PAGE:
In “Dr. Strangelove,” the “mine shaft gap” was an astute satirical concept that underscored the pervasive fear and intense competition during the Cold War, reflecting the mindset that any perceived disadvantage between the United States and the Soviet Union—no matter how ridiculous or outlandish—posed an existential threat. Any “gap”—whether a missile gap, a technology gap, or even a mine shaft gap—encapsulated the deep-seated fears of falling behind the adversary.
Today, the mine shaft gap has evolved into an array of concerns about strategic disparities between the United States and China, with mounting anxieties over a “hypersonic missile gap” in regard to hypersonic missiles, a “microelectronics gap” in the sphere of advanced computing technology, an “artificial intelligence gap” in the race for superior AI systems, a “subversion gap” regarding information warfare and influence operations, a “cobalt gap” concerning control of important raw materials for high-tech industries, and an “agility gap” regarding adaptability to new technologies and tactics.
While none of these modern gaps is as far fetched or as laughable as the mine shaft gap, each reflects a similarly entrenched mindset that any perceived deficiency could represent an existential threat. This perspective drives a constant, high-stakes competition, despite the possibility that cooperation in some domains, rather than competition in all domains, might lead to safer and better outcomes for all involved.
In a recent article, renowned diplomat Henry Kissinger expressed his concern about the escalating rivalry between the United States and China. “Both sides have convinced themselves that the other represents a strategic danger,” he said, warning that a high level of mutual suspicion could set the stage for a “great-power confrontation.” Drawing a stark parallel to the pre–World War I era, he cited the lack of political concession on both sides and the potential for any disturbance in the equilibrium to trigger catastrophic consequences. His call to action is clear: America and China must find a way to coexist peacefully, and time is of the essence.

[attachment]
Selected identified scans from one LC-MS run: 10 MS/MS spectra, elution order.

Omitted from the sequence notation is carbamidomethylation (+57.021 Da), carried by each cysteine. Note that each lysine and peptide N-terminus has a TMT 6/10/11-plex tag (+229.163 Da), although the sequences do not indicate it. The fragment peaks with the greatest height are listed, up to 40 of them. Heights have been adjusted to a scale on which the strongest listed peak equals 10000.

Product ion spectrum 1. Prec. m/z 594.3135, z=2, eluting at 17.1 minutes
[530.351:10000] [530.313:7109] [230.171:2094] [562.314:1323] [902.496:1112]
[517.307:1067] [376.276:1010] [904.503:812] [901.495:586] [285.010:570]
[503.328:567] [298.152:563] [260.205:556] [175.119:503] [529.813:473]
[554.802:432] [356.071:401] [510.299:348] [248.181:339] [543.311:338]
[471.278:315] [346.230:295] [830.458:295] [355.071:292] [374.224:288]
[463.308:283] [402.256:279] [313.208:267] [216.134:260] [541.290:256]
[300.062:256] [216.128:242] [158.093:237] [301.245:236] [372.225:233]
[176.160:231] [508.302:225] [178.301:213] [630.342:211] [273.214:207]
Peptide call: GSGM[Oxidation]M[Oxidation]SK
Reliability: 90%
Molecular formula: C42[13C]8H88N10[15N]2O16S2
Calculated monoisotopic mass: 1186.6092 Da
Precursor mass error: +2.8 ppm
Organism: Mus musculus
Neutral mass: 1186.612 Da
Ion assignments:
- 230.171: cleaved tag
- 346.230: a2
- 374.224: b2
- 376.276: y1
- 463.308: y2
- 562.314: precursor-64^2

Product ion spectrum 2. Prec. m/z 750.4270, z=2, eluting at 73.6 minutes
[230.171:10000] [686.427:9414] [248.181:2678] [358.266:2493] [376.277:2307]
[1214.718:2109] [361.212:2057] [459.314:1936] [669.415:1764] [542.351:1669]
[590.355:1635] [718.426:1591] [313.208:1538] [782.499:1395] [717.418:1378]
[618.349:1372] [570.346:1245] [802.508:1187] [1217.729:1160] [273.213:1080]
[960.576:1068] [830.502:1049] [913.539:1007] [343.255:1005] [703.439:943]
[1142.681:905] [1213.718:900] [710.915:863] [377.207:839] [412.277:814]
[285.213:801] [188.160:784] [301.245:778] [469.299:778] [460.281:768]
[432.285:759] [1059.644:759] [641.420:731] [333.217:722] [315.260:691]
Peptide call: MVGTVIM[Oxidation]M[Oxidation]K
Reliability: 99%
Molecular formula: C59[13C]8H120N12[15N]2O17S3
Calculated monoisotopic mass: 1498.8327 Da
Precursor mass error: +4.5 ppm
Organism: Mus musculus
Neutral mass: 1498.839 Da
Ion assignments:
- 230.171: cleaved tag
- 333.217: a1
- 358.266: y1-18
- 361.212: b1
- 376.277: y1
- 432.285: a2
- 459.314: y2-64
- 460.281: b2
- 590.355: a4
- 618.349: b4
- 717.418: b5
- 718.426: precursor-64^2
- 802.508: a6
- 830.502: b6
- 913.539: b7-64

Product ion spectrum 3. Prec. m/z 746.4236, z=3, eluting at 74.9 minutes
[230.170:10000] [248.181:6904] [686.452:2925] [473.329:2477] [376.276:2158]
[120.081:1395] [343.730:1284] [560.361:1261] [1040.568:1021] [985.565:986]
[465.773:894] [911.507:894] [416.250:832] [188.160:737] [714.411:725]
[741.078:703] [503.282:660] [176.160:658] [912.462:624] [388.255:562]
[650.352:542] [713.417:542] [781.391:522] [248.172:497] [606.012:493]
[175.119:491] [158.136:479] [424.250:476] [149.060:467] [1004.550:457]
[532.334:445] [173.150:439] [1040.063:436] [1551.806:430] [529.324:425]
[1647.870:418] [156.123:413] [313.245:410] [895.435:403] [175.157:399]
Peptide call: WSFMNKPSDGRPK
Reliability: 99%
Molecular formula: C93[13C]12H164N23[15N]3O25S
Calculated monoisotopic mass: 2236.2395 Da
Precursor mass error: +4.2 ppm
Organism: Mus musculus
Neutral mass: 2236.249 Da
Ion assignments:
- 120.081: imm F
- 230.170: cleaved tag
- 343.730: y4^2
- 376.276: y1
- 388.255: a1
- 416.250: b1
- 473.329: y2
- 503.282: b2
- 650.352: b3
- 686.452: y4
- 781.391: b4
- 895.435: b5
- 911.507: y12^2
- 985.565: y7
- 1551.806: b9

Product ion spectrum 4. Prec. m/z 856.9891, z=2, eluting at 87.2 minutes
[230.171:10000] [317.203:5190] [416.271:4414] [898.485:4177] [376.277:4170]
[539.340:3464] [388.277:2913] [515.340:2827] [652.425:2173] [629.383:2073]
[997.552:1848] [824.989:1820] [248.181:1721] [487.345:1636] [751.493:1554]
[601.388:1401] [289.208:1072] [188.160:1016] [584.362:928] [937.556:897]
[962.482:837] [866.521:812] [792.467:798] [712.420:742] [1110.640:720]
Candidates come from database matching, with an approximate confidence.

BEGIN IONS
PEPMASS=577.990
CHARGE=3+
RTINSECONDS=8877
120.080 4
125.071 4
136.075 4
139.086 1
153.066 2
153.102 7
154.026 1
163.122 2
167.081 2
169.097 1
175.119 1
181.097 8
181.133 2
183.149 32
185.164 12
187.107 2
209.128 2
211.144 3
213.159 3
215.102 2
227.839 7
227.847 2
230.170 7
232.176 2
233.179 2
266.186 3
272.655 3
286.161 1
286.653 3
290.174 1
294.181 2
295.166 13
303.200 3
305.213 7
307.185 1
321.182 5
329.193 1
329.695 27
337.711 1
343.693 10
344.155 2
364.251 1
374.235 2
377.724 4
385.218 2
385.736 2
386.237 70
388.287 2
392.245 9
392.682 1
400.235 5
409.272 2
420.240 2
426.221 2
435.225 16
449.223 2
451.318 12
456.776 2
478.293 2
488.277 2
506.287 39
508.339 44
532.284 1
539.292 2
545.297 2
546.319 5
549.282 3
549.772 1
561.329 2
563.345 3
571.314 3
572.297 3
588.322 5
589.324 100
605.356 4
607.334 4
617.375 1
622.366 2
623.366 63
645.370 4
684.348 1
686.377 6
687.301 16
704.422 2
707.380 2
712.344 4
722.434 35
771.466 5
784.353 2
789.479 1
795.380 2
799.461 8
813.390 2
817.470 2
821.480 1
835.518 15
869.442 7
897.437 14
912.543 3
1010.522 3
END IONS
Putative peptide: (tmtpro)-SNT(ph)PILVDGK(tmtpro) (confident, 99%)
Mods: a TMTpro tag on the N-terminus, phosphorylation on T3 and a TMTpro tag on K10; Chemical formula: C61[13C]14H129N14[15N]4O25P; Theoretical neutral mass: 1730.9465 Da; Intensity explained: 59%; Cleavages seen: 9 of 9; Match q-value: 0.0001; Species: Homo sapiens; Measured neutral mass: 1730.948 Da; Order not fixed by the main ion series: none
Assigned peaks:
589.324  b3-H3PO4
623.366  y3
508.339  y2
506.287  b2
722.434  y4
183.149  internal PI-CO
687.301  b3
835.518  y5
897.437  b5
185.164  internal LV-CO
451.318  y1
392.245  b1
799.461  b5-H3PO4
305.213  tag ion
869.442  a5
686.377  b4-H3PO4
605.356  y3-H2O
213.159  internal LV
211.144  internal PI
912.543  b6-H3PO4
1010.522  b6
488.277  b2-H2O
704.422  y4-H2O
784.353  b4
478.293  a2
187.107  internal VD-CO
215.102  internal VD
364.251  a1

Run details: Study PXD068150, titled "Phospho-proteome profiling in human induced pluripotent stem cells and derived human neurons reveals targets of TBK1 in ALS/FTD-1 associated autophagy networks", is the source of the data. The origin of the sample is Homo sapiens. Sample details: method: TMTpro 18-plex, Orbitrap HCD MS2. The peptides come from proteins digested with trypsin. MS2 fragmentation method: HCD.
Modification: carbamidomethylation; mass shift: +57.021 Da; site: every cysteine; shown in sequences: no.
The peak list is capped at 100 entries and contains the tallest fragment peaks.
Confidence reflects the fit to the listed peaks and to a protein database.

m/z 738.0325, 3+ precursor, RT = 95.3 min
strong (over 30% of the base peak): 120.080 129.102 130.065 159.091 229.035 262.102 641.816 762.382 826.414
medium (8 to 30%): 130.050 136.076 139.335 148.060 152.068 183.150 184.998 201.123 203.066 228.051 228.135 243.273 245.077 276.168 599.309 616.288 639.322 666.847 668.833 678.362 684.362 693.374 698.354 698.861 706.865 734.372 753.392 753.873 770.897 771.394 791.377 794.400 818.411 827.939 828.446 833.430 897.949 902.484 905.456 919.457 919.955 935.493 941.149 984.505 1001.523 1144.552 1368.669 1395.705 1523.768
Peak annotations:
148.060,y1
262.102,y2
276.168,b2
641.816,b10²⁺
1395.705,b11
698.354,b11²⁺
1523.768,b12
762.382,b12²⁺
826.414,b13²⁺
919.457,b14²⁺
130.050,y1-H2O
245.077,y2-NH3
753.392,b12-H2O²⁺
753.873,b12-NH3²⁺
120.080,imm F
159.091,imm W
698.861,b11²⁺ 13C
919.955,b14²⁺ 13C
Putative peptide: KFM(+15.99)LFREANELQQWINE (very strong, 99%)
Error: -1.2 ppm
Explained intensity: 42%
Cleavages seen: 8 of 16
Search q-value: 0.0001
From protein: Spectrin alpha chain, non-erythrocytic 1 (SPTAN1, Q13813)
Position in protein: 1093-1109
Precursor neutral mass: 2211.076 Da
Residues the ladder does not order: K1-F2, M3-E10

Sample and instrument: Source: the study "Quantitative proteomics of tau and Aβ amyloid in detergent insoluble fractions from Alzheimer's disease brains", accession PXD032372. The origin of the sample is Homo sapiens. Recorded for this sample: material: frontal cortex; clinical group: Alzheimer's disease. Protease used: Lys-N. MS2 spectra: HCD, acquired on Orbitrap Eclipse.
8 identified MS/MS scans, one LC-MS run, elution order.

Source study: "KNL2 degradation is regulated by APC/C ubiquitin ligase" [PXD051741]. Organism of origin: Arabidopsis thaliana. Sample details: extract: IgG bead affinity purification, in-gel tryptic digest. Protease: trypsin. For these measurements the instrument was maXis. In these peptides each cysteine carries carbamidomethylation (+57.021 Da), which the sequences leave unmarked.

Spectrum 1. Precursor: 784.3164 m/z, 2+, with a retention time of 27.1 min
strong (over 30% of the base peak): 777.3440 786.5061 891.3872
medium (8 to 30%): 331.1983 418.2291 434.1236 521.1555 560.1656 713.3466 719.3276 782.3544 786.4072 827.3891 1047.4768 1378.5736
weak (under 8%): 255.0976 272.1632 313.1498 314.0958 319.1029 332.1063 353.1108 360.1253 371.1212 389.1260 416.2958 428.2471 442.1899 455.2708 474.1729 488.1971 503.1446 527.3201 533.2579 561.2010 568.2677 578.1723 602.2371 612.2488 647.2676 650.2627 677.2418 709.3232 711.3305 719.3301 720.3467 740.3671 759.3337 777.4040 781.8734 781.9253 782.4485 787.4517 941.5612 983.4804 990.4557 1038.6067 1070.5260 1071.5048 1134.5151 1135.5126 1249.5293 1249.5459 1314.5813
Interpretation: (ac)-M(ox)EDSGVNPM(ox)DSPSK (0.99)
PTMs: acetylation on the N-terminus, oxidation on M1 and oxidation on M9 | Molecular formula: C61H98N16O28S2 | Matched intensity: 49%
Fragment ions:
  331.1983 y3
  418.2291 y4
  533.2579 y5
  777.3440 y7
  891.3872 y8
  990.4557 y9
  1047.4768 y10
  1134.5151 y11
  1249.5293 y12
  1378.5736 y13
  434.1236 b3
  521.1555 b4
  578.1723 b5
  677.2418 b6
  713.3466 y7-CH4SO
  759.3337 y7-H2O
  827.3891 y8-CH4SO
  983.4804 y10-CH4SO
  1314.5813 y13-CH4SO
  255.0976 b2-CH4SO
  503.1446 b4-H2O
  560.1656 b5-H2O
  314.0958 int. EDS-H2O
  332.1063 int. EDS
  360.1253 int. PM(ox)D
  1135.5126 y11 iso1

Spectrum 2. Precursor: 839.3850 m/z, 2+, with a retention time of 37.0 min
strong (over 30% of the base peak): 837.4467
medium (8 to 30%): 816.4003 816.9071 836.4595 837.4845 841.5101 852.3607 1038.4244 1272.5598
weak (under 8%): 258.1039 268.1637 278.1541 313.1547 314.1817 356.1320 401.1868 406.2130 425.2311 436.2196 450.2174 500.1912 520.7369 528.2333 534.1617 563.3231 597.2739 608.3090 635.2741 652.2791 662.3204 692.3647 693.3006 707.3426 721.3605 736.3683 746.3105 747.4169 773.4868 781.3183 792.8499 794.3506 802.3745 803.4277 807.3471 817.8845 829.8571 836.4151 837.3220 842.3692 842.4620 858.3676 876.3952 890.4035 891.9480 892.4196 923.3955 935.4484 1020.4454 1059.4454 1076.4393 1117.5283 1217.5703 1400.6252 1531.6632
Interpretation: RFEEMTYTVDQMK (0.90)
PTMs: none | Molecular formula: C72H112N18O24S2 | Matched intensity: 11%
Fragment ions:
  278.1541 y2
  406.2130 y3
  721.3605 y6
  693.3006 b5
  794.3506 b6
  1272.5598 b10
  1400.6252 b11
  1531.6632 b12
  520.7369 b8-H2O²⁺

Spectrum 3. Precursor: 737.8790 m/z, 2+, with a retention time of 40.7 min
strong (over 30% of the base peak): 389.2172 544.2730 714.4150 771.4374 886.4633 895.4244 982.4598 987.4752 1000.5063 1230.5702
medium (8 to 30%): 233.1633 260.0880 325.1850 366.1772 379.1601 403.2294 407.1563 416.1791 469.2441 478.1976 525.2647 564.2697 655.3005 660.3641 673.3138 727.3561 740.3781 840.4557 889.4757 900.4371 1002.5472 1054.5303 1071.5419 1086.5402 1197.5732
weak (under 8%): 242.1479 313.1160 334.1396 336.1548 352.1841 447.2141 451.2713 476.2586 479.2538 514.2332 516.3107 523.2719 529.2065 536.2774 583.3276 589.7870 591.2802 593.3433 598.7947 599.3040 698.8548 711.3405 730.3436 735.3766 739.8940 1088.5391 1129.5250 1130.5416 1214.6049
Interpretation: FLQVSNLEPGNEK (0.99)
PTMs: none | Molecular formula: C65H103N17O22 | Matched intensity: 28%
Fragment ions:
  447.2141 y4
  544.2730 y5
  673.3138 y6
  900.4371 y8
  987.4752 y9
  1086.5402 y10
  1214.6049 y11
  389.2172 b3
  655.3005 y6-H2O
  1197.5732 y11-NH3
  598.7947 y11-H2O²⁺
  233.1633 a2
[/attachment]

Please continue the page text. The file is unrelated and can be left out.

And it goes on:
Discerning which elements of technological and economic superiority are genuinely consequential for national security is essential to avoiding indiscriminate responses to perceived threats.Share on Twitter
The 2022 U.S. National Security Strategy (PDF) urges the United States to extend its cooperation to all nations, including geopolitical rivals, provided they are willing to collaborate constructively to tackle shared challenges. This strategy underscores the importance of diplomatic engagement and collaborative problem-solving in maintaining global stability.
However, this approach does not preclude the need for robust competition in areas that are crucial for safeguarding U.S. national security interests. Discerning which elements of technological and economic superiority are genuinely consequential for national security is essential to avoiding indiscriminate responses to perceived threats. Without this discernment, there is a risk of falling into the mine shaft gap mentality, where every difference, regardless of its real-world significance, is perceived as an Achilles' heel.
In “Dr. Strangelove,” once the concept of survival in mine shafts is proposed, the immediate worry is not about the logistics or feasibility of such a massive undertaking, but rather that the Soviets might already have better mine shafts, or that they might populate their mine shafts with more people. The mine shaft gap thus captured the irrational dread and exaggerated suspicions that characterized the Cold War era.
Though fictional, this kind of calculation is not unheard of in real-life, modern-day thinking. Shrewd discernment, which depends on a balanced strategy that integrates cooperative diplomacy with strategic competition, could help avoid it as the United States pursues its national security objectives.
Christopher Mouton is acting director of the Acquisition and Technology Policy Program, part of the RAND National Security Research Division. He is also a senior engineer at the RAND Corporation, and a professor at the Pardee RAND Graduate School.
Commentary gives RAND researchers a platform to convey insights based on their professional expertise and often on their peer-reviewed research and analysis.